This tiny demo green roof was completed for a Buffalo Show House project. Photo Buffalo Rising/Queenseyes
A story about Spokane and
Seattle illustrates the dichotomy inherent in making sustainability part of
city planning. When he was mayor of Spokane in 2001, John Powers proposed a
green roof for Spokane’s City Hall. Chicago’s City Hall had one, after all. He
was literally laughed out of the Common Council Chambers when one of the councilmen
dressed up in bib overalls and handed out gardening gloves to his fellow
legislators (hmm, wonder what make they were?).
lives in Seattle, where he works as an attorney and consultant, in a building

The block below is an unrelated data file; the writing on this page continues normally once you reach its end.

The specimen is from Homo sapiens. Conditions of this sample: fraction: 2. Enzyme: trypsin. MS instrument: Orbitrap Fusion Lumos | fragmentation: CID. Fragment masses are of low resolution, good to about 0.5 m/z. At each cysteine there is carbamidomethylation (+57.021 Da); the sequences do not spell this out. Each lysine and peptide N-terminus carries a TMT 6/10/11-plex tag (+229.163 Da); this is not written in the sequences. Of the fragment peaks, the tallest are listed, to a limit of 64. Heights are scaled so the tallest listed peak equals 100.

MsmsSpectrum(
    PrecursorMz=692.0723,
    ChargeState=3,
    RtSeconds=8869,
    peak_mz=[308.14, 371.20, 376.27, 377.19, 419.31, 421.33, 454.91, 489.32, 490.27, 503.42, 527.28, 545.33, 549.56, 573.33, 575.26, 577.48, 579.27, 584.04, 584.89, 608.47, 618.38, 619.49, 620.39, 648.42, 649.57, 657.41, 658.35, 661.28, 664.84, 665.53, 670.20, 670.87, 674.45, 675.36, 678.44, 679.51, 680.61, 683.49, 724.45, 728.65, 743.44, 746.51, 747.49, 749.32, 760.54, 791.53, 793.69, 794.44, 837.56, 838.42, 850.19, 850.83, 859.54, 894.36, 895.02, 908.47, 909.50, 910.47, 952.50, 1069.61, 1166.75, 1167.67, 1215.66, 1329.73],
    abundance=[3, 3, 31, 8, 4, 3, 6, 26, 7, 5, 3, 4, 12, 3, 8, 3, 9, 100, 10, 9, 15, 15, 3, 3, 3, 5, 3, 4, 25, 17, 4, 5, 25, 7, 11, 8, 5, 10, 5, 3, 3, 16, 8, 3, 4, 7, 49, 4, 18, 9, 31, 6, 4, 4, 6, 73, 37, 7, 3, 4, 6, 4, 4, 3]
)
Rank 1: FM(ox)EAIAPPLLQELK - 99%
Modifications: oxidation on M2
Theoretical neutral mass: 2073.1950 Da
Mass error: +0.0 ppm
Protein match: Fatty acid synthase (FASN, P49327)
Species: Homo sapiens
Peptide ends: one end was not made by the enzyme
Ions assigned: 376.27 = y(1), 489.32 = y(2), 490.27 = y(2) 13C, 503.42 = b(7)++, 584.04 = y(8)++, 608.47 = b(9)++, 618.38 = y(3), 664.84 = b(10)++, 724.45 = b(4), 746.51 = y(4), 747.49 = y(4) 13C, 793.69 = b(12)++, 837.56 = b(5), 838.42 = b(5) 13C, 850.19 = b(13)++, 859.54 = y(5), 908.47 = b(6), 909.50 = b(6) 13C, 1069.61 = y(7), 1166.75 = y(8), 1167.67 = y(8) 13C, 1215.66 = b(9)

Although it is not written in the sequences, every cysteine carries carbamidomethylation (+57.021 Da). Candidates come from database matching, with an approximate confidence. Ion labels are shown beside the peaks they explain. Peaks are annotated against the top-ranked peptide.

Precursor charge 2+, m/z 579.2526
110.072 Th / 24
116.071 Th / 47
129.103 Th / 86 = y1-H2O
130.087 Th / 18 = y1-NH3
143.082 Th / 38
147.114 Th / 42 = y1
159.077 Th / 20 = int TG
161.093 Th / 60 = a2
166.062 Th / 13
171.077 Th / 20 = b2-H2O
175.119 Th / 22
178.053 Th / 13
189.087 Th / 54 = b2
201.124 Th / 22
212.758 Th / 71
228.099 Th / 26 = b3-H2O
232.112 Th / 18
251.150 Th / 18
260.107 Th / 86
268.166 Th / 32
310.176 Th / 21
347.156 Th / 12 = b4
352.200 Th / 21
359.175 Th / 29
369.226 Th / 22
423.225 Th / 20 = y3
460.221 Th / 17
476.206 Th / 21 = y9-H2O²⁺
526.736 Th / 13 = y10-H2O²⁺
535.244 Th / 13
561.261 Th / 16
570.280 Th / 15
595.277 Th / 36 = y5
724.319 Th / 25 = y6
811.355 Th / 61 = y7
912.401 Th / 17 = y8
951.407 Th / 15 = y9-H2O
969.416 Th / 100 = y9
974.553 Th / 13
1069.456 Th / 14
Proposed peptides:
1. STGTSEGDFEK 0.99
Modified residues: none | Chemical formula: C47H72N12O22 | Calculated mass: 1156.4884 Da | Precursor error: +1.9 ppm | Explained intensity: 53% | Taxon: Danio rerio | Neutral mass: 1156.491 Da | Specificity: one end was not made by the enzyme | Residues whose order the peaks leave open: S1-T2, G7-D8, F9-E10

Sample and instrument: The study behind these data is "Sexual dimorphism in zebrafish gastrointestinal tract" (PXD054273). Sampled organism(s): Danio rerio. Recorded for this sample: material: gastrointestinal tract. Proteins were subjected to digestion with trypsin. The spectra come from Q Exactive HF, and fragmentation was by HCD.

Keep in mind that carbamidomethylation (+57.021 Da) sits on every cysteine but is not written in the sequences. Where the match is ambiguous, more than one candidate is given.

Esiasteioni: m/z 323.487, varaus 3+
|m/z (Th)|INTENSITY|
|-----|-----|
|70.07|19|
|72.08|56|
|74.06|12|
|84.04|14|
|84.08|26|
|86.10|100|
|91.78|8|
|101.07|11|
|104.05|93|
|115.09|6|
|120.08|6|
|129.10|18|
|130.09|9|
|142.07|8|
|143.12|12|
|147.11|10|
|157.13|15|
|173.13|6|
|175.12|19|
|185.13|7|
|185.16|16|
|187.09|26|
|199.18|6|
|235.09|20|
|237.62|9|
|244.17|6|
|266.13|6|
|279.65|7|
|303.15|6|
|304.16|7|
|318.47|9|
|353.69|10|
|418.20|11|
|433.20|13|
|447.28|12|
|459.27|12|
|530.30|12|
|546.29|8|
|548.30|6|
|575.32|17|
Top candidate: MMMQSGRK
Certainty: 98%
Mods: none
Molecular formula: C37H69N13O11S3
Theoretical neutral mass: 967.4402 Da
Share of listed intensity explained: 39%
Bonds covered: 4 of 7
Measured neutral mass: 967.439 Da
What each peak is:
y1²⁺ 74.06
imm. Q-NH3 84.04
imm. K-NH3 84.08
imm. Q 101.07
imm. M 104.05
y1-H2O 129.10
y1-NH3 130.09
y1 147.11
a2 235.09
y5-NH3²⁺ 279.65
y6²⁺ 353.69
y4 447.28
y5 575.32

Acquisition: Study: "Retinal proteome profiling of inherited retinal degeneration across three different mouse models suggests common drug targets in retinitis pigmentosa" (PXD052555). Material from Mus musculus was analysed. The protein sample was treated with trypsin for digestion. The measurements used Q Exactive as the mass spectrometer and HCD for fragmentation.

with a massive green roof, and there have since been quite a number of green roofs installed in
Spokane (but still not on City Hall). The antics of the councilman struck a chord with me though. In
smaller municipal areas, the educational process is slower and the awareness is
often just not there.
I would have no problem with my tax dollars helping to pay
for conference travel (politicians always go to them anyway) if it helped them
learn about urban farms, city chickens, green roofs, conserving storm run-off,
rain gardens, preventing urban food deserts, and whatever else. Sure, it can be
in Las Vegas, because they won’t go unless it is. They’ll pick something up. We can’t all be Chicago and
Seattle; something needs to be done, because good ideas aren’t percolating down
on August 5, 2009 at 8:23 am, in the category Gardening on the Planet.